Bass Artisan: An Interview with Pete Skjold

Pete Skjold with Basses

Big companies produce most of the bass guitars in the world, but independent luthiers have pushed the bass guitar’s evolution forward over the past 50 years. Craftspeople, driven by passion, have dedicated their lives to improving playability and tone that will inspire whosoever wields their instrument. They create pieces of art that, in turn, create pieces of art.

One of the undeniable forces in the bass-building world is Pete Skjold, who is the epitome of an artist. His borderline obsession with creating the perfect instrument has created a legacy for his brand, Skjold Design Guitars. 2023 marks the company’s 20th anniversary, proving he has the perfect mix of talent and perseverance to sustain in a difficult and niche market.

We caught up with Skjold to talk about his two decades in business, the realities of building for a living, his bass designs, and what’s coming next from SDG.

It’s been a while since we’ve caught up. I know Corey saw you at the Gear Expo at Gerald Veasley’s Bass Boot Camp.

Yeah. I go there more to see old friends and artists who work with me as much as I do at the expo, but it’s really a community thing. It’s been that way for a long time. I didn’t realize how long I’ve been doing it… I think they just celebrated 20 years last year. So it was pretty crazy.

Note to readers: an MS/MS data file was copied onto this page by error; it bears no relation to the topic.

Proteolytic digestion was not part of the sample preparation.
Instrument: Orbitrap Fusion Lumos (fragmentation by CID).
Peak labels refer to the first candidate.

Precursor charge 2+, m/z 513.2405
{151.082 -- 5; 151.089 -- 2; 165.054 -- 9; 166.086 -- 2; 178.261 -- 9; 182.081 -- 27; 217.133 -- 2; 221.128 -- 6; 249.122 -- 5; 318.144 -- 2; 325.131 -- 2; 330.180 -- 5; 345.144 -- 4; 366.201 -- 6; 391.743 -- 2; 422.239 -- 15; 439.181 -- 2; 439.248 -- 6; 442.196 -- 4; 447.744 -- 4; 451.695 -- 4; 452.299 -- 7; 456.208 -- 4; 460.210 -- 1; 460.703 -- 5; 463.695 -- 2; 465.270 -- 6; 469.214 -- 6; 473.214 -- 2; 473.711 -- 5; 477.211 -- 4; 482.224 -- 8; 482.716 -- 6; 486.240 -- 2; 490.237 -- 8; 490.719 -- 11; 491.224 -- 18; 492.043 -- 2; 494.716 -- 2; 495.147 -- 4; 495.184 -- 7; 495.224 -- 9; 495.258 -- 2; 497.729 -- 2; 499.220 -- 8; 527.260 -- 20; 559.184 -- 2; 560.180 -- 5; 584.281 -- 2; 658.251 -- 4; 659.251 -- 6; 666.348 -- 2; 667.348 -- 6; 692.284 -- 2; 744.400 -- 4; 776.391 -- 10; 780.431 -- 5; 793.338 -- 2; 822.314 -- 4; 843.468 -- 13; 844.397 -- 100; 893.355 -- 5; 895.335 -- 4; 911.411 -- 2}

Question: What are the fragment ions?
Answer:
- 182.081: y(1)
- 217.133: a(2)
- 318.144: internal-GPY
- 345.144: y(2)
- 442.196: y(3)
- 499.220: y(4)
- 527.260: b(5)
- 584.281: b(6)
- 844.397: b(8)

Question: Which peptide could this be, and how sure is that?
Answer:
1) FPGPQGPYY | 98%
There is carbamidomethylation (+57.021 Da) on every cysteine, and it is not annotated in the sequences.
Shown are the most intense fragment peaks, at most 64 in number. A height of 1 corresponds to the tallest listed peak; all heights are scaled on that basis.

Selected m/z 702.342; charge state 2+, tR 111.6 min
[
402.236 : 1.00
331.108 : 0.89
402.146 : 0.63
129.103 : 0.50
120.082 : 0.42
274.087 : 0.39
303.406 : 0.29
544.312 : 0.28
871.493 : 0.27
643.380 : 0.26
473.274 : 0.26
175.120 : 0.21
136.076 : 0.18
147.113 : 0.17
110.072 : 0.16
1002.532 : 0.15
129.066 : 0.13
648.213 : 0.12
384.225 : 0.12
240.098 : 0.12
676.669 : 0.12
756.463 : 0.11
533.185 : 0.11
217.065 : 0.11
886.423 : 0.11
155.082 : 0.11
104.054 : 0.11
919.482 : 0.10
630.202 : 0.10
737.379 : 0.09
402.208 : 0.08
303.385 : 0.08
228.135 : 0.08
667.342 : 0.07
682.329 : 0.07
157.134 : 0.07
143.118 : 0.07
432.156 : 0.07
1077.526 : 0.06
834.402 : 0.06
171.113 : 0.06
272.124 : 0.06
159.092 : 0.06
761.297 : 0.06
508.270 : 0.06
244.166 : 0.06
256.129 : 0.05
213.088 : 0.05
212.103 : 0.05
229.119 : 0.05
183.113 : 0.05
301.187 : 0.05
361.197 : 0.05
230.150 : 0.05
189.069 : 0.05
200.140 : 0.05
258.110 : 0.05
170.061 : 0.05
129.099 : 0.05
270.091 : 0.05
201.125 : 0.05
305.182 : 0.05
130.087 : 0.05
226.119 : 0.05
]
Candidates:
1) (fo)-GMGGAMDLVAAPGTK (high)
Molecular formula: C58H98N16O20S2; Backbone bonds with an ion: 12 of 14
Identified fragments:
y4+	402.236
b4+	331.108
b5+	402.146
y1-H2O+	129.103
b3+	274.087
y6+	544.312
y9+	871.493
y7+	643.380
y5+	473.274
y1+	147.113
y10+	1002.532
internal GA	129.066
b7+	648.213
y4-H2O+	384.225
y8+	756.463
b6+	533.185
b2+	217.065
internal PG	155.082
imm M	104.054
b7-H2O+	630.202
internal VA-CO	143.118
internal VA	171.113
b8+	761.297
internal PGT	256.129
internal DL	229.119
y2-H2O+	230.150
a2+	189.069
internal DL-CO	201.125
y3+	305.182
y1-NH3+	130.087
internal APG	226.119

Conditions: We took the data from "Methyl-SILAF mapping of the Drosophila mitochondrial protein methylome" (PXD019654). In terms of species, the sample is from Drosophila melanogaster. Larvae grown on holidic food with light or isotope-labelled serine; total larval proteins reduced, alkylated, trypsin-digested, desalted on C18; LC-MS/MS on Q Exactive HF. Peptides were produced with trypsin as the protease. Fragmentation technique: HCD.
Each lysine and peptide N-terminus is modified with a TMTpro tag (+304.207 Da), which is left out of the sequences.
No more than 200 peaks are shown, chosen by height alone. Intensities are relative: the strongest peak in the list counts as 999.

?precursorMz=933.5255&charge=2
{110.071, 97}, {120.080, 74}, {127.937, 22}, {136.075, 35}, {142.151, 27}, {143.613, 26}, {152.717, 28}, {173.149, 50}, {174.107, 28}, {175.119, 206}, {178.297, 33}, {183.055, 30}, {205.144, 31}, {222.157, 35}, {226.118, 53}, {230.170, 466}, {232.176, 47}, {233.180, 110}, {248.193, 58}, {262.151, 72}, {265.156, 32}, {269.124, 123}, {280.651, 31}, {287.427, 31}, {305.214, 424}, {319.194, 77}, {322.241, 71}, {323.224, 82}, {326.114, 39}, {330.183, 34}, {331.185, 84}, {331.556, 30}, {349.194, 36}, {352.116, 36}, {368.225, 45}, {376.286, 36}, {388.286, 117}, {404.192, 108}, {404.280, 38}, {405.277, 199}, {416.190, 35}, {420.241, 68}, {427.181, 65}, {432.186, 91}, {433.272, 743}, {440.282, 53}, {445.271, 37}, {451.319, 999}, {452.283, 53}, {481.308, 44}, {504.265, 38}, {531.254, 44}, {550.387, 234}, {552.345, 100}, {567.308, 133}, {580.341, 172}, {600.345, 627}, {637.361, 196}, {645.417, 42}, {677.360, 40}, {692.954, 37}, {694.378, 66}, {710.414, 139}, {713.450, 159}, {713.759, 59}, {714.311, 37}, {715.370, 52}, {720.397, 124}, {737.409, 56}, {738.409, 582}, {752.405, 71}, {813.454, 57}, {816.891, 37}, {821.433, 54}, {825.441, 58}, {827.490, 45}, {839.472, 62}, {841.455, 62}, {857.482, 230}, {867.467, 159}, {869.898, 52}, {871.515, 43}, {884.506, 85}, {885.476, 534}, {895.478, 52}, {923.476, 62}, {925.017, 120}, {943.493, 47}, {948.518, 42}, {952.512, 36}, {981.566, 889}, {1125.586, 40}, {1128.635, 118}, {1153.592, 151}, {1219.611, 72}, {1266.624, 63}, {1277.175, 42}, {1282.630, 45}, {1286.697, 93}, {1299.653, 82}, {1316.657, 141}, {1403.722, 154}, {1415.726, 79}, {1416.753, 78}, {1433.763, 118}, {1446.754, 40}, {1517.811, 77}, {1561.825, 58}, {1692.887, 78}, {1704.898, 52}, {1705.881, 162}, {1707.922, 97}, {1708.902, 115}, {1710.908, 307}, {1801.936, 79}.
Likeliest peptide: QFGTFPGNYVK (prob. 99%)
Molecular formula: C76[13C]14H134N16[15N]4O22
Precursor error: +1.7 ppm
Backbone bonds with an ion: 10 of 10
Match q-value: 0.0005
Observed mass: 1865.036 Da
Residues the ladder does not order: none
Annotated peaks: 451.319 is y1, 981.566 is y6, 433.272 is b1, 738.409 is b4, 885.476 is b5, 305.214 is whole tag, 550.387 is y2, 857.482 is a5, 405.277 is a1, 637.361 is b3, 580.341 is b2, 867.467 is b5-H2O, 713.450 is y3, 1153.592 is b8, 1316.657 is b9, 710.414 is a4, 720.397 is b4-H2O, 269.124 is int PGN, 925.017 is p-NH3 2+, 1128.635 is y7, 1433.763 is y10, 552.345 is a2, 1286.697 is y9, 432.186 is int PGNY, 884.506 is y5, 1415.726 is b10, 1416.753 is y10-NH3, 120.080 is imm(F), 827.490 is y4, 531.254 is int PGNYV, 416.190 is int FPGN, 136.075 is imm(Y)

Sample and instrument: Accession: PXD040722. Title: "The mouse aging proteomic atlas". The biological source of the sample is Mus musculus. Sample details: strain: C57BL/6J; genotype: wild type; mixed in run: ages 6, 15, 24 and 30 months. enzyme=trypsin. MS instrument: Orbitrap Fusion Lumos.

I’ve been going there a long time, and I helped the expo get going before they had an actual expo. I kept showing up with my basses because David Dyson, Damian Erskine or another one of my artists was playing. [The Bass Boot Camp people] said, “You think you could get other guys to show up with their stuff, too?” I knew I could, so I made a few phone calls, and everyone was into it, so it became a hang for a lot of us.

I get to hang out with Michael Tobias and Dave Segal from New York Bassworks and just a bunch of other great luthiers we know. It’s been a lot of fun.

When I saw that you’re celebrating 20 years, I could have sworn it’s been 30. But it has been 31 years since you originally designed the Standard 92, correct?

Yeah, the 92 was the first instrument I designed, so I’ve been building since then. I started building in ’96, but I count the day I got my business license as the day it started, which was September 3rd, 2003. So for 20 years, it’s been basically my sole income.

It’s a crazy thought when you think about how long I’ve been doing this. It goes by really quickly, and it seems like yesterday I started, and it still seems like I’m just getting off the ground, in a way. I think it’s that way for a lot of luthiers right now because it’s so hard to make a huge impact, even though you’ve been around for a long time and everyone knows who you are.

The market for what we do is small, and everything has gotten more expensive as time goes on, so it’s just hanging on. But I feel really lucky in the fact that I’m still doing it. I still have a lot of new things on the horizon, and that’s been great.